Carlynton board, teachers reach five-year agreement
A contract agreement was reached Monday night between Carlynton School District and its teachers.
The school board unanimously approved a five-year agreement between the district and the Carlynton Federation of Teachers.
The teachers had been without a contract since the previous one expired on June 30.
“It is a contract much like the last one,” said David Roussos, board president. “Everyone got something but no one got everything.”
He said that while the negotiations were difficult, they also were productive and amiable.
In other business, the board approved the hiring of a sixth kindergarten teacher, most likely to teach at Crafton Elementary.
The number of currently enrolled kindergarten students combined with the number expected to enroll after the start of the school year puts the five kindergarten classrooms at a high capacity. Currently, there is no room for another kindergarten class in Carnegie.
Despite the hiring, issues remain, including how the district will determine which students go to the third Crafton class — that is, whether students who live in the Carnegie Elementary area will have to go to Crafton Elementary, where there is more room.
“I do not support forcing anyone to go from one school to another,” Roussos said.
The board discussed giving parents the option of voluntarily moving their children from one school to another. Board member Nyra Schell said students should go where there is room, regardless of their residence.
“It is a situation beyond anyone's control,” she said.
The board plans to pick up the issue at its Aug. 12 meeting.
Megan Guza is a staff writer for Trib Total Media. She can be reached at 412-388-5810 or email@example.com.
TribLive commenting policy
You are solely responsible for your comments and by using TribLive.com you agree to our Terms of Service.
We moderate comments. Our goal is to provide substantive commentary for a general readership. By screening submissions, we provide a space where readers can share intelligent and informed commentary that enhances the quality of our news and information.
While most comments will be posted if they are on-topic and not abusive, moderating decisions are subjective. We will make them as carefully and consistently as we can. Because of the volume of reader comments, we cannot review individual moderation decisions with readers.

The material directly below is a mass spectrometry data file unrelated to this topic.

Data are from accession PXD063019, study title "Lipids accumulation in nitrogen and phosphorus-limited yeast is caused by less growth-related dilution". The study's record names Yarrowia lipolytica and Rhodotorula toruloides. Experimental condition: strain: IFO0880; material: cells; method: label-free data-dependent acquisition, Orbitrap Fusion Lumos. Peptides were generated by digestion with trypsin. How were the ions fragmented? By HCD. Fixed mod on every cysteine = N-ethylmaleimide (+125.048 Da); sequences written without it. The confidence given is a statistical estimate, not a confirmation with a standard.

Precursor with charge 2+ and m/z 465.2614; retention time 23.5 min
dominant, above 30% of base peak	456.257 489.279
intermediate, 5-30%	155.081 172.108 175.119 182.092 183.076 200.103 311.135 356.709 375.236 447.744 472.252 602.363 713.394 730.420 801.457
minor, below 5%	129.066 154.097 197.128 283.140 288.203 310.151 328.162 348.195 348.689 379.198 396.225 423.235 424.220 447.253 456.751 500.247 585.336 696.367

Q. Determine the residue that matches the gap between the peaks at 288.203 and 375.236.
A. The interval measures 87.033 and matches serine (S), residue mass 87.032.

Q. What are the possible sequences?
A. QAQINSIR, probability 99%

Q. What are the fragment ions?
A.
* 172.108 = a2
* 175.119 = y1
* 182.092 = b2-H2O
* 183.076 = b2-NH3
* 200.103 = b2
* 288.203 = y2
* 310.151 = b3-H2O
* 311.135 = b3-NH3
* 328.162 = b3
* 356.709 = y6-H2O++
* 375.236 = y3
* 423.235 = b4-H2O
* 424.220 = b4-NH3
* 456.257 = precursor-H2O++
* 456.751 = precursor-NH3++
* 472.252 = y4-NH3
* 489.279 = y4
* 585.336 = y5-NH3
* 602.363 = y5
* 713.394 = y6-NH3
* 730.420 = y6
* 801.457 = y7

We value thoughtful comments representing a range of views that make their point quickly and politely. We make an effort to protect discussions from repeated comments â either by the same reader or different readers.
We follow the same standards for taste as the daily newspaper. A few things we won't tolerate: personal attacks, obscenity, vulgarity, profanity (including expletives and letters followed by dashes), commercial promotion, impersonations, incoherence, proselytizing and SHOUTING. Don't include URLs to Web sites.
We do not edit comments. They are either approved or deleted. We reserve the right to edit a comment that is quoted or excerpted in an article. In this case, we may fix spelling and punctuation.
We welcome strong opinions and criticism of our work, but we don't want comments to become bogged down with discussions of our policies and we will moderate accordingly.
We appreciate it when readers and people quoted in articles or blog posts point out errors of fact or emphasis and will investigate all assertions. But these suggestions should be sent via e-mail. To avoid distracting other readers, we won't publish comments that suggest a correction. Instead, corrections will be made in a blog post or in an article.